Teachers and Learners’ Attitudes towards the Use of Arabic in EFL Classrooms in Saudi Arabia

Introduction:

For so many years, the use of student’s native language was frowned up by many linguists and teachers. A new approach in teaching EFL emerged in the Saudi pedagogical context where teachers and learners have started to use Arabic in the classroom for several reasons.  This paper will define Attitudes towards languages in general,  will give examples of multiple different aspects of language attitudes,  will summarize the findings of studies done to emphasize the importance of using L1 in EFL classrooms for adults, in order to explore Saudi Arabian students’ attitudes towards using Arabic in EFL classrooms at schools in Saudi Arabia.


‘’Attitudes toward Language’’ Definition:

Language attitude is any behaviour, thought, opinion, any person can hold for or against any given language, accent, or dialect. It is the reaction – verbal, nonverbal, thought, or action – any of us perform when we hear any given or specific code (Ryan, 1982). It is affected by social status, economic status, or certain circumstances. Such as, likeability, colonialism or media or cultural influence.


Examples of Attitudes Towards Languages:

Educational Status:

Arabic speakers realise well that their language has a diglossic feature of High and Low variety in Arabic. A standardized and classical version of Arabic – being High – is used in formal situations, media, literature and schooling while the vernacular version of Arabic – being Low – with all its different dialects are used for everyday communication among people. Individuals who use vocabulary words and pronunciation from the High variety into their everyday life are looked at to be more and well educated and are thought of being highly successful. It is of course all because of the religious status attached to the High variety of Arabic (Wardhaugh, 2010).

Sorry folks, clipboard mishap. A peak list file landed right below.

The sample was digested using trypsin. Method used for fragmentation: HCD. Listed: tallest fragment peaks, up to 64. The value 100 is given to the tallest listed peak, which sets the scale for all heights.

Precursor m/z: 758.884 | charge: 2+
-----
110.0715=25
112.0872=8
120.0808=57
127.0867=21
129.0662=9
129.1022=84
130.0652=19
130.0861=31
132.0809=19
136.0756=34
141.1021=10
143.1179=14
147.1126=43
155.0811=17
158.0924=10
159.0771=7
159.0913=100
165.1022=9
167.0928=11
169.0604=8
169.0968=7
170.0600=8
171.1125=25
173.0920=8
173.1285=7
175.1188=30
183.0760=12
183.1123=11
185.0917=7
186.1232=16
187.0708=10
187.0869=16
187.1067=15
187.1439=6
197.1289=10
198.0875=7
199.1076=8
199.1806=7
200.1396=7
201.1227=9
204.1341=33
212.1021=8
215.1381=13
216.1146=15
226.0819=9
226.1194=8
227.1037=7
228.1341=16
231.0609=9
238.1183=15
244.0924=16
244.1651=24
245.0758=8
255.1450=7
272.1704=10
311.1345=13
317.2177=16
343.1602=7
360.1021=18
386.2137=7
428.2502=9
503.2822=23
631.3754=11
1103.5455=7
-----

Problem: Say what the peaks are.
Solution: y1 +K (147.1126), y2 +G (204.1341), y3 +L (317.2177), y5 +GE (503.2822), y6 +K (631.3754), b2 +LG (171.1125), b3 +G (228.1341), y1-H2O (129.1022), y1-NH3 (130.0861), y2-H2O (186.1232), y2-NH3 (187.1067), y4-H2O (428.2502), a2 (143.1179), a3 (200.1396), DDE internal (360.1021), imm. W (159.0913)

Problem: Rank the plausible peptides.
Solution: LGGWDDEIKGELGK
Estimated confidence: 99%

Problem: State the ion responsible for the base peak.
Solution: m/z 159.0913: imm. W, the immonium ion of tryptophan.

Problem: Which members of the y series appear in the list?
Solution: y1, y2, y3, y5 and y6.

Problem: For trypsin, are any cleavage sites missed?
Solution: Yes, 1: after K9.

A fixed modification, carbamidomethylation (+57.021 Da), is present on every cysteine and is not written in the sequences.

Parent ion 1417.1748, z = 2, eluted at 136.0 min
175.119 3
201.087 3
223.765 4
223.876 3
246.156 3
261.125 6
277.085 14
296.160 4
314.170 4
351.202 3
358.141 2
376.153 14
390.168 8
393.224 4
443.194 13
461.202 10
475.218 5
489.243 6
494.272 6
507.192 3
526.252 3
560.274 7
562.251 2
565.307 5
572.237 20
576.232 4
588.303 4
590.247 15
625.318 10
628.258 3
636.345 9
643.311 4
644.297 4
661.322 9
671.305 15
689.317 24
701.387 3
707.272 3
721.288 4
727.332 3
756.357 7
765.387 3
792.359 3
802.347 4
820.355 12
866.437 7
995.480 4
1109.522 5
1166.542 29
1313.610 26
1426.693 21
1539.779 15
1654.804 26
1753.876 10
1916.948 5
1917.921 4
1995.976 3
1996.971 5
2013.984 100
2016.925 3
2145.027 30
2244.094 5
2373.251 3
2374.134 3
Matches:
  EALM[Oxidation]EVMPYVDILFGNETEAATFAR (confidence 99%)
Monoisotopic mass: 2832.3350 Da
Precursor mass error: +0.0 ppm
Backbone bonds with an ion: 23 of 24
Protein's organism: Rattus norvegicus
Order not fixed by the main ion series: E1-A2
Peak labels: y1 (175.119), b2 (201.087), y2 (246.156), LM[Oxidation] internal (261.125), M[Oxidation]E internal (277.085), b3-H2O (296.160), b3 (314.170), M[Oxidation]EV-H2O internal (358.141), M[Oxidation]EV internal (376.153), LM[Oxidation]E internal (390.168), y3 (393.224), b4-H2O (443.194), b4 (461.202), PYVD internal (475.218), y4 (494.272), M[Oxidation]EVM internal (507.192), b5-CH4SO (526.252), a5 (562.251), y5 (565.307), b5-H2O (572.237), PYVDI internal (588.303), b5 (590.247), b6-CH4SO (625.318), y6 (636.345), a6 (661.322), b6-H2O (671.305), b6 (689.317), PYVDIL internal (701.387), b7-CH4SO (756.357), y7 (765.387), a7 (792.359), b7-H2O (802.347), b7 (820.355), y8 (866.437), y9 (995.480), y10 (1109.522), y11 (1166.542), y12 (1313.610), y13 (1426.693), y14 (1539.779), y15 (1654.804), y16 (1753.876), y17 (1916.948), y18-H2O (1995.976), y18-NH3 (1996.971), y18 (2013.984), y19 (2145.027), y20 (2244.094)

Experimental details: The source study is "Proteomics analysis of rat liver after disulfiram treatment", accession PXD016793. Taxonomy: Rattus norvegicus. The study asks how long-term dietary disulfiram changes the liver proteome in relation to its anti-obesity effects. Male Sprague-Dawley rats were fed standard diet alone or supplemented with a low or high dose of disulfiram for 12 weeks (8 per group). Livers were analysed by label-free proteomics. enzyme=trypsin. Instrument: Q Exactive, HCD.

Colonialism:

Colonialism around the world caused both a negative and a positive attitude towards languages of the invaders. In some parts of the world, it is more prestigious to use and learn the language of the Colonials. In other parts, it is frowned upon and humiliating to communicate in the invader’s tongue (Walters, 2007).

A positive attitude towards French Language is of the Lebanese who were mandated by the French in the 1920s. Fatima Essielli writes in study English in Lebanon: Implications for national identity and language policy that Lebanese in general have a positive attitude about the use of French in their country along with other languages beside Arabic; ‘’The Lebanese attitudes toward using foreign languages in general and English in particular are highly favorable’’ (Essielle, 2011).

On the other hand, there is a negative attitude towards English in some countries because of the British Invasion. In the a researched paper entitled The Spread of English and its Appropriation, Daniel Spichtinger claims that in some Asian countries the English-educated Asians are portrayed as westernised Asians without appreciation to the Asian values and heritage. (Spichtinger, 2003).

Media:

TV series, commercials, video gaming, fashion and movies shape our perspective toward the world and people. Media stereotype nations and countries and sometimes individuals. A huge part is portraying how these people utter their speech. We learned that Arabs sound angry when they speak, German sounds like someone vomiting, BBC British English is educated, Southern American English is ignorant and slow. These are all attitude towards languages and they shape our views to certain people based on how they sound and what language they speak (Duck, Lalonde, & Weiss, 2003).

For example, when a Norwegian asked what he thinks of Danish, he said ‘’Danish is not a language, but a throat disease’’ (Holmes 2013).

To conclude this section, the attitude towards English Language in Saudi Arabia is generally positive. In a study done by Tamimi and Shuib, the findings indicated that most students believe that they would have better opportunities and success if they mastered English and that was their motivation to learn English as a second language (Tamimi & Shuib, 2009). I believe the attitude is acquired by multiple aspects of social and economical status and media as well.


The importance of facilitating L1 in Foreign Language classes: